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And the cow jumped over the . . .

Having a pony is one of those little girl dreams that are usually dashed by a resounding parental “nay”


 
And the cow jumped over the . . .

Kerstin Joensson/AP

Having a pony is one of those little girl dreams that are usually dashed by a resounding parental “nay.” Most kids simply scale back their request to a puppu or another similarly manageble pet, but not Regina Mayer. Instead, she taught a cow to be her horse.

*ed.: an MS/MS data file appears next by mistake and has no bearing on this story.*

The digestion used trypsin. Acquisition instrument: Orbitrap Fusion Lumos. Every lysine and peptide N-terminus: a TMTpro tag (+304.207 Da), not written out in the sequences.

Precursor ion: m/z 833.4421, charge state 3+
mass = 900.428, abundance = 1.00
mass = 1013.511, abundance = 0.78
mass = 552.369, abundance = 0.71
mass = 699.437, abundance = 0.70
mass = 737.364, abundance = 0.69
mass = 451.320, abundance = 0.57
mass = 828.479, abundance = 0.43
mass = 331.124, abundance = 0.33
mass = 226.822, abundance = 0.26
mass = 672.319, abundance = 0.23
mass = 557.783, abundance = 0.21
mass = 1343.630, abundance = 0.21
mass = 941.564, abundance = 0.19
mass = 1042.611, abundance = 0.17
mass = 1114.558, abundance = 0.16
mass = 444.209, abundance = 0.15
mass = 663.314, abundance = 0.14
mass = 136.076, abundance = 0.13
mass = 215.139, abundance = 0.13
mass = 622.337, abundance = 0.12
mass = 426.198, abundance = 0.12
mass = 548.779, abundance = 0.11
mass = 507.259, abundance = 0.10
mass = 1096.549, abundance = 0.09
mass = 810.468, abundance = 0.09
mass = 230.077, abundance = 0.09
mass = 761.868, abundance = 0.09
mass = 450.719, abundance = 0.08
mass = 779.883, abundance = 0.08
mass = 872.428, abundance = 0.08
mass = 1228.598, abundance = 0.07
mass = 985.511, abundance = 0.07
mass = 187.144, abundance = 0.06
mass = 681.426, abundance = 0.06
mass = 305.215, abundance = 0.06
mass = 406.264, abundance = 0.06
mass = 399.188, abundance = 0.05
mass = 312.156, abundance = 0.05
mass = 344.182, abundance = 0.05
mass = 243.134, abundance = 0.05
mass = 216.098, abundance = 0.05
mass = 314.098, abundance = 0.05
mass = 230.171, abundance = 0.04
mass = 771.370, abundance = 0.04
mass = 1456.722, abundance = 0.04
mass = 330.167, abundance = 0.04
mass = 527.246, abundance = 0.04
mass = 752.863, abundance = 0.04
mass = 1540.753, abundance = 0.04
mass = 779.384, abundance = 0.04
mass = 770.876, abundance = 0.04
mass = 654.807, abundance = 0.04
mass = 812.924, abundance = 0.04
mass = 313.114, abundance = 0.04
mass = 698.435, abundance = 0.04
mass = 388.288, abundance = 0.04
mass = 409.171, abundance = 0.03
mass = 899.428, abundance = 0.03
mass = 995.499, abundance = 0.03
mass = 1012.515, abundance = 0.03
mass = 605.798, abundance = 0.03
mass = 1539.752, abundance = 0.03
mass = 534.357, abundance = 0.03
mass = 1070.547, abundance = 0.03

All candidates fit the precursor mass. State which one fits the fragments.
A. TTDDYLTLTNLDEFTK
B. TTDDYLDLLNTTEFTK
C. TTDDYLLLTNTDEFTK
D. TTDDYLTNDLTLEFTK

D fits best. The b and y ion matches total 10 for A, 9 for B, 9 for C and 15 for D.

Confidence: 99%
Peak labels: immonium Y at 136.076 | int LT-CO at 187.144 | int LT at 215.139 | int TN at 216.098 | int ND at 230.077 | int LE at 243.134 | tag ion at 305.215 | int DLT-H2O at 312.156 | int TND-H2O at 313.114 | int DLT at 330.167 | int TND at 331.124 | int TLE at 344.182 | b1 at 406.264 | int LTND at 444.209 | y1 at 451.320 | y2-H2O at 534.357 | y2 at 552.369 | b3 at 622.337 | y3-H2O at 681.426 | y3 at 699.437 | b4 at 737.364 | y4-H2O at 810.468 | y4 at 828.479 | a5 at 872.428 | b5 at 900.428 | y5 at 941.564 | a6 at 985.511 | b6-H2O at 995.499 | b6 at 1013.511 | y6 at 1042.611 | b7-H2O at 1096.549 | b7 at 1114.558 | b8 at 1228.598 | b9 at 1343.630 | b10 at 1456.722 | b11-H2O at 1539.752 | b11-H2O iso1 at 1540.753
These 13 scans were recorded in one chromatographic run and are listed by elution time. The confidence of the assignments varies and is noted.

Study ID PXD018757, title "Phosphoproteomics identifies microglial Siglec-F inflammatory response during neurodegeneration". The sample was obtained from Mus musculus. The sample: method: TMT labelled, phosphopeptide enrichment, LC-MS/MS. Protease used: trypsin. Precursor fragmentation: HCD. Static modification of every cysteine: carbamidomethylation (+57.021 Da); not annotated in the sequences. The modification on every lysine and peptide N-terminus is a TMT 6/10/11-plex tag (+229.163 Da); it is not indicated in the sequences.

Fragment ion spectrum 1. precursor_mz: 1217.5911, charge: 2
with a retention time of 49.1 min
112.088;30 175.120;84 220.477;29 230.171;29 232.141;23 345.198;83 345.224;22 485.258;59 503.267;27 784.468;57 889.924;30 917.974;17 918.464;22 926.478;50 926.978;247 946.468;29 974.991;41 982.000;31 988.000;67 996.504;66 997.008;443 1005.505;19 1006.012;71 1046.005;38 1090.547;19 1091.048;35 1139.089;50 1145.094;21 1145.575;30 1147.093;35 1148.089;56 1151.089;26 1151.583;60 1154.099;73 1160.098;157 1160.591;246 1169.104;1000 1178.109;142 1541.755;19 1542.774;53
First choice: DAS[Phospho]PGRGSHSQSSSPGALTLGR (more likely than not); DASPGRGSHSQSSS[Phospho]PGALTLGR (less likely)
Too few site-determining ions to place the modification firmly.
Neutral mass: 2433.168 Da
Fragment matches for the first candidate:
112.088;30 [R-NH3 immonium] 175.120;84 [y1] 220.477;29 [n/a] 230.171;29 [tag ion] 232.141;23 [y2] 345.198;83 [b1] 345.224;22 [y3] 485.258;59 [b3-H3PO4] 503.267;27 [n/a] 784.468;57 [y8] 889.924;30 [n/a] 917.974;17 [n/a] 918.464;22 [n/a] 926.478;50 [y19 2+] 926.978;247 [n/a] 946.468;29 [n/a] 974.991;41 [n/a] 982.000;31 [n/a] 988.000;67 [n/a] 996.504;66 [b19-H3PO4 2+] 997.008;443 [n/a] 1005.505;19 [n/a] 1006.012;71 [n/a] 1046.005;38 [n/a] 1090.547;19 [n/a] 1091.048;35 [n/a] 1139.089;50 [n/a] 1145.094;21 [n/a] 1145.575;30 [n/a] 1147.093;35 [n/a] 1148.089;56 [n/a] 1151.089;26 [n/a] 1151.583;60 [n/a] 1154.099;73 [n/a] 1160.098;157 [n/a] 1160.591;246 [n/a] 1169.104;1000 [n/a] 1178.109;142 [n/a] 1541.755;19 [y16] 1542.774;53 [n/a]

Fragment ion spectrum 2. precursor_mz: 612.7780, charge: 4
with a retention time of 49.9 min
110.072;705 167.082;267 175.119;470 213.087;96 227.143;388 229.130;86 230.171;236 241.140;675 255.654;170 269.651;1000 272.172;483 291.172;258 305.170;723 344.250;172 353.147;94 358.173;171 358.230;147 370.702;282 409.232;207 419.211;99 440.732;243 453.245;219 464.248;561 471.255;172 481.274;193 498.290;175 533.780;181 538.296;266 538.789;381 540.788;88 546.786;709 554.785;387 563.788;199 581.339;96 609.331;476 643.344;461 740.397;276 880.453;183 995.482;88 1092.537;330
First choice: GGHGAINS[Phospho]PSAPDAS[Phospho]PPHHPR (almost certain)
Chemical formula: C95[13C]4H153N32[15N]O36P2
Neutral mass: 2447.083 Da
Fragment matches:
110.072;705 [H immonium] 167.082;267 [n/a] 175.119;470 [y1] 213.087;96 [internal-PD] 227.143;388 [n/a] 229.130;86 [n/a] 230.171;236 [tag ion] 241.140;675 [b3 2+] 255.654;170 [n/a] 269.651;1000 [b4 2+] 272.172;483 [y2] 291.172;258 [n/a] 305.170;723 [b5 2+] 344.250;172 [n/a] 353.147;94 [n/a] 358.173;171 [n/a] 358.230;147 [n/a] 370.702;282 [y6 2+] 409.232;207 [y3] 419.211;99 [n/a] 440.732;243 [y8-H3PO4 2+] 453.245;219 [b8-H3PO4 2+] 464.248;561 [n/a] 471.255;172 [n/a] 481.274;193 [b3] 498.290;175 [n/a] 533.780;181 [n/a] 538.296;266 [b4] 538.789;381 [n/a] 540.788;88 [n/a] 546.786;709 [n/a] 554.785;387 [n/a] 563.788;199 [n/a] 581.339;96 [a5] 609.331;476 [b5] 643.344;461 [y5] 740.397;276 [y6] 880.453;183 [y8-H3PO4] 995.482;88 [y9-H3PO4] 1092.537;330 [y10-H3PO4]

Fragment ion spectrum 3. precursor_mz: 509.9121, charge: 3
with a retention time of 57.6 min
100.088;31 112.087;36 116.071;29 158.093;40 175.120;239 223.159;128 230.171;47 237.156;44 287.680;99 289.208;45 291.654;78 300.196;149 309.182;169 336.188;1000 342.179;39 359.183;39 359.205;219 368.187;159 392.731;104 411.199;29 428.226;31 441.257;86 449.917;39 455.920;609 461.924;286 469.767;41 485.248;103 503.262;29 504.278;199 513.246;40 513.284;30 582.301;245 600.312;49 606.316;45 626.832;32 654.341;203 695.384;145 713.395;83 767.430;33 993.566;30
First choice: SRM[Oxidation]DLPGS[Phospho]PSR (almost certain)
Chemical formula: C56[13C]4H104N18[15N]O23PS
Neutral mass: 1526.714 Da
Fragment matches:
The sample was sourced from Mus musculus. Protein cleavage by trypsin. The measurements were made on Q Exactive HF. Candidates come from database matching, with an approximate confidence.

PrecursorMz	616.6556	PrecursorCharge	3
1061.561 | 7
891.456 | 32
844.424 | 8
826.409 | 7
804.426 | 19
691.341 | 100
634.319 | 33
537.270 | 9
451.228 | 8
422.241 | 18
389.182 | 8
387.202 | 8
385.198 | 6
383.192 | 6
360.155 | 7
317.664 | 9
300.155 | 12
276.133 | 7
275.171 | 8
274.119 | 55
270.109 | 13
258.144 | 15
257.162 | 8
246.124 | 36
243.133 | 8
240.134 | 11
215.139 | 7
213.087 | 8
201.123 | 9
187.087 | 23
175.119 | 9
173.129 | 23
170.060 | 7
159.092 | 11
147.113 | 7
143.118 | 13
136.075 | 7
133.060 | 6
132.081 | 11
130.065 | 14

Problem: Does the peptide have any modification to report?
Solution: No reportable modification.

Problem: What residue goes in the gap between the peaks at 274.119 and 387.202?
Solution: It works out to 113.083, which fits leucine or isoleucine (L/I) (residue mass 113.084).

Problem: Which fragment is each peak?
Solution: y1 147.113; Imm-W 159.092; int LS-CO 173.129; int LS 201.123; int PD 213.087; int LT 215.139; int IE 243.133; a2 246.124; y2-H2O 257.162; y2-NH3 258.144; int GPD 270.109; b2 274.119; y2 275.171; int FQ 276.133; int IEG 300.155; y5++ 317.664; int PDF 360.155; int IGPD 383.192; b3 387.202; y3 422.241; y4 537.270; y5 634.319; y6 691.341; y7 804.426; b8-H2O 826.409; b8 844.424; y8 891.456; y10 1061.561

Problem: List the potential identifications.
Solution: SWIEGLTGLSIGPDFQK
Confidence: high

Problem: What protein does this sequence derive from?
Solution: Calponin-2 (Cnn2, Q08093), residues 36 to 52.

The 15-year-old in Laufen, Germany, is making headlines for jumping over logs and makeshift obstacles on the back of Luna, one of the cows on her family’s farm. Getting the bovine to wear a saddle, and perform horse-lie acrobatics, took a lot of treats and cajoling, but Luna now responds to commands such as “go,” “stand,” and “gallop.” Mayer also used some tips from a cow-training school in Switzerland that teaches the animals such tricks as rolling out carpets with their nose. Still, Luna can be stubborn. “When she wants to do something she does it; when she doesn’t, she doesn’t,” says Mayer. But, she added, her cow is so fond of her new identity, she has come to shun the company of her own species. Instead, say Mayer, Luna is “constantly following the horses around.”


 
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